We've finally come to it. The day everyone on Wall Street has been anticipating. June 30. Why is it so significant? One: Alan Greenspan tells us whether the Fed funds rate will be going up and by how much. Two: The second quarter ends and earnings expectations begin yet another round. (The third event that was supposed to happen that day -- the transfer of power from the U.S. to Iraq -- occurred prematurely, ruining the triple play.)
The financial media has been buzzing expectantly over these catalysts, examining each and every angle with a sharp set of intellectual compasses. What should the individual investor be looking for and, perhaps, expecting?
Well, my first name isn't Warren and I am not close to even sub-Oracle status, but I think the Fed may raise the Federal funds rate by 50 basis points. That's basically a gut feeling that will probably turn out to be incorrect since the market is anticipating a hike half that amount (Greenspan doesn't like to shock markets). I think the rate should be hiked by one half of a percent, however -- the economy could take it -- and it wouldn't be so bad if it shocked Wall Street and precipitated a bit of a sell-off. Know why? Buying opportunities.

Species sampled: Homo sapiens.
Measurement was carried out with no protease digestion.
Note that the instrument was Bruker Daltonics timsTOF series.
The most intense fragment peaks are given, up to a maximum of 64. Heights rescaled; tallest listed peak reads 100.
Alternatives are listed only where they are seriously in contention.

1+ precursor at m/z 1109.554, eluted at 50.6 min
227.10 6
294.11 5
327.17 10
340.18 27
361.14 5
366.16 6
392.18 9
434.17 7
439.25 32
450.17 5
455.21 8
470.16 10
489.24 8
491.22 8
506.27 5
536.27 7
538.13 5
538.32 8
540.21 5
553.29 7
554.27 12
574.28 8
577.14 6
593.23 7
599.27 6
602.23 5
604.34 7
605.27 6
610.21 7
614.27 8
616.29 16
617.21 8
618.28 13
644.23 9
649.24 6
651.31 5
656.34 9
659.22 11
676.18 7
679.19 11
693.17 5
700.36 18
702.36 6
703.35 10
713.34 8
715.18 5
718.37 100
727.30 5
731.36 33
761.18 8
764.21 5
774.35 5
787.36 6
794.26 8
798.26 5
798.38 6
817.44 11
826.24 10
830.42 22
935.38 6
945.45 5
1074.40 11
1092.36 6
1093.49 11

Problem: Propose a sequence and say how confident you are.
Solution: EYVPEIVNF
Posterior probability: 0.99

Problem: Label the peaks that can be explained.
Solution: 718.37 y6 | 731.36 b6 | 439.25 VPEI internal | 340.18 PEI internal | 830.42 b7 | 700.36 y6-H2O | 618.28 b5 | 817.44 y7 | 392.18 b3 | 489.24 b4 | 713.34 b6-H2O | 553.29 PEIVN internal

Take a look at your long-term portfolio and see where you would add. Got some dividend-leaning blue chips like Johnson & Johnson
Of course, the market might act in an opposite fashion. In fact, a lot of pundits believe the indexes will see the start of a nice rally. I tend to be in this camp, especially if the hike is only 25 basis points. What I want to see is an unambiguous move in either direction; up or down, I don't care, so long as it is accompanied by lively volume. I follow many stocks, and the ones on my list at least have seen lackluster volume interest for a while now. I want that pattern broken.
Honestly, the worst thing that could happen is nothing. I don't expect that to be the case, but there is not one among us who can say for sure what June 30 will bring. We'll just have to sit tight and see. In the meantime, you can examine the flip side of rising interest rates and what it means for depositors and institutions such as Citigroup
Fool contributor Steven Mallas owns none of the companies mentioned above.